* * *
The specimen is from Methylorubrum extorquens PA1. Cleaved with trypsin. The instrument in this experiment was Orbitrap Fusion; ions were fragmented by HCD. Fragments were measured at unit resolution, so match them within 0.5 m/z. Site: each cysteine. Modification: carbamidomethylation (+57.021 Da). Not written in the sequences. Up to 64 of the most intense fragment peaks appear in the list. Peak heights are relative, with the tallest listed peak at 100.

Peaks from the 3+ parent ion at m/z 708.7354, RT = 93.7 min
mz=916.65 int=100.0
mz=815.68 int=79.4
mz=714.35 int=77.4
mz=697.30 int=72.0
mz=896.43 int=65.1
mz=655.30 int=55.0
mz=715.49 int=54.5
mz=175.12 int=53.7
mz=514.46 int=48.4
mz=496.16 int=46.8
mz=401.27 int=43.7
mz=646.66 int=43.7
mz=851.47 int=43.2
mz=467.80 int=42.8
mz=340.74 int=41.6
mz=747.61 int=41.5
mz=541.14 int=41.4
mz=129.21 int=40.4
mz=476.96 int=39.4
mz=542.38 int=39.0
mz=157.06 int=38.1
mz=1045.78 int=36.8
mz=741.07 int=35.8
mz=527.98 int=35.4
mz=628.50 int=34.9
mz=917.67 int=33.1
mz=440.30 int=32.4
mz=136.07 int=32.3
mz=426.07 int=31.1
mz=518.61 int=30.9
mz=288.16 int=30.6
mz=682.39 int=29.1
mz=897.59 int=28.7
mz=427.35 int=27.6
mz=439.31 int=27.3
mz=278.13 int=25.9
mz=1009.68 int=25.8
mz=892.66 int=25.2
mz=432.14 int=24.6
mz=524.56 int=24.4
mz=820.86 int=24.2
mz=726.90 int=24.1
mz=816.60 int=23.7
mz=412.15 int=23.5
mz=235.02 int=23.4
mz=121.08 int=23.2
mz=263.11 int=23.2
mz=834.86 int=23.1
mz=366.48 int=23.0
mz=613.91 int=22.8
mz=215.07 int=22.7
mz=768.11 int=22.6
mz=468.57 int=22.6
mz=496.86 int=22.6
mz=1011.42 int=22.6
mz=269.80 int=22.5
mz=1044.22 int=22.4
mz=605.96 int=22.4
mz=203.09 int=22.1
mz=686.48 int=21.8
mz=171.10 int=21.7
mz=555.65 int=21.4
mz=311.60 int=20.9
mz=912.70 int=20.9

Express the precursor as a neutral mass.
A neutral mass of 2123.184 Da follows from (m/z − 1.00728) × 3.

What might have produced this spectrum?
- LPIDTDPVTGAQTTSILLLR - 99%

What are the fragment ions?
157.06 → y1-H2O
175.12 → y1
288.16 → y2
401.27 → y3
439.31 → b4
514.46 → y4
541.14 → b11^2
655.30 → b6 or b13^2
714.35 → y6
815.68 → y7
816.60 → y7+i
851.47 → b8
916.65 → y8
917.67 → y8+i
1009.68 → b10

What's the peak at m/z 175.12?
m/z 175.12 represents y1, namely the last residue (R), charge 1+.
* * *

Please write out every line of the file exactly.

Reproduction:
The specimen is from Methylorubrum extorquens PA1. Cleaved with trypsin. The instrument in this experiment was Orbitrap Fusion; ions were fragmented by HCD. Fragments were measured at unit resolution, so match them within 0.5 m/z. Site: each cysteine. Modification: carbamidomethylation (+57.021 Da). Not written in the sequences. Up to 64 of the most intense fragment peaks appear in the list. Peak heights are relative, with the tallest listed peak at 100.

Peaks from the 3+ parent ion at m/z 708.7354, RT = 93.7 min
mz=916.65 int=100.0
mz=815.68 int=79.4
mz=714.35 int=77.4
mz=697.30 int=72.0
mz=896.43 int=65.1
mz=655.30 int=55.0
mz=715.49 int=54.5
mz=175.12 int=53.7
mz=514.46 int=48.4
mz=496.16 int=46.8
mz=401.27 int=43.7
mz=646.66 int=43.7
mz=851.47 int=43.2
mz=467.80 int=42.8
mz=340.74 int=41.6
mz=747.61 int=41.5
mz=541.14 int=41.4
mz=129.21 int=40.4
mz=476.96 int=39.4
mz=542.38 int=39.0
mz=157.06 int=38.1
mz=1045.78 int=36.8
mz=741.07 int=35.8
mz=527.98 int=35.4
mz=628.50 int=34.9
mz=917.67 int=33.1
mz=440.30 int=32.4
mz=136.07 int=32.3
mz=426.07 int=31.1
mz=518.61 int=30.9
mz=288.16 int=30.6
mz=682.39 int=29.1
mz=897.59 int=28.7
mz=427.35 int=27.6
mz=439.31 int=27.3
mz=278.13 int=25.9
mz=1009.68 int=25.8
mz=892.66 int=25.2
mz=432.14 int=24.6
mz=524.56 int=24.4
mz=820.86 int=24.2
mz=726.90 int=24.1
mz=816.60 int=23.7
mz=412.15 int=23.5
mz=235.02 int=23.4
mz=121.08 int=23.2
mz=263.11 int=23.2
mz=834.86 int=23.1
mz=366.48 int=23.0
mz=613.91 int=22.8
mz=215.07 int=22.7
mz=768.11 int=22.6
mz=468.57 int=22.6
mz=496.86 int=22.6
mz=1011.42 int=22.6
mz=269.80 int=22.5
mz=1044.22 int=22.4
mz=605.96 int=22.4
mz=203.09 int=22.1
mz=686.48 int=21.8
mz=171.10 int=21.7
mz=555.65 int=21.4
mz=311.60 int=20.9
mz=912.70 int=20.9

Express the precursor as a neutral mass.
A neutral mass of 2123.184 Da follows from (m/z − 1.00728) × 3.

What might have produced this spectrum?
- LPIDTDPVTGAQTTSILLLR - 99%

What are the fragment ions?
157.06 → y1-H2O
175.12 → y1
288.16 → y2
401.27 → y3
439.31 → b4
514.46 → y4
541.14 → b11^2
655.30 → b6 or b13^2
714.35 → y6
815.68 → y7
816.60 → y7+i
851.47 → b8
916.65 → y8
917.67 → y8+i
1009.68 → b10

What's the peak at m/z 175.12?
m/z 175.12 represents y1, namely the last residue (R), charge 1+.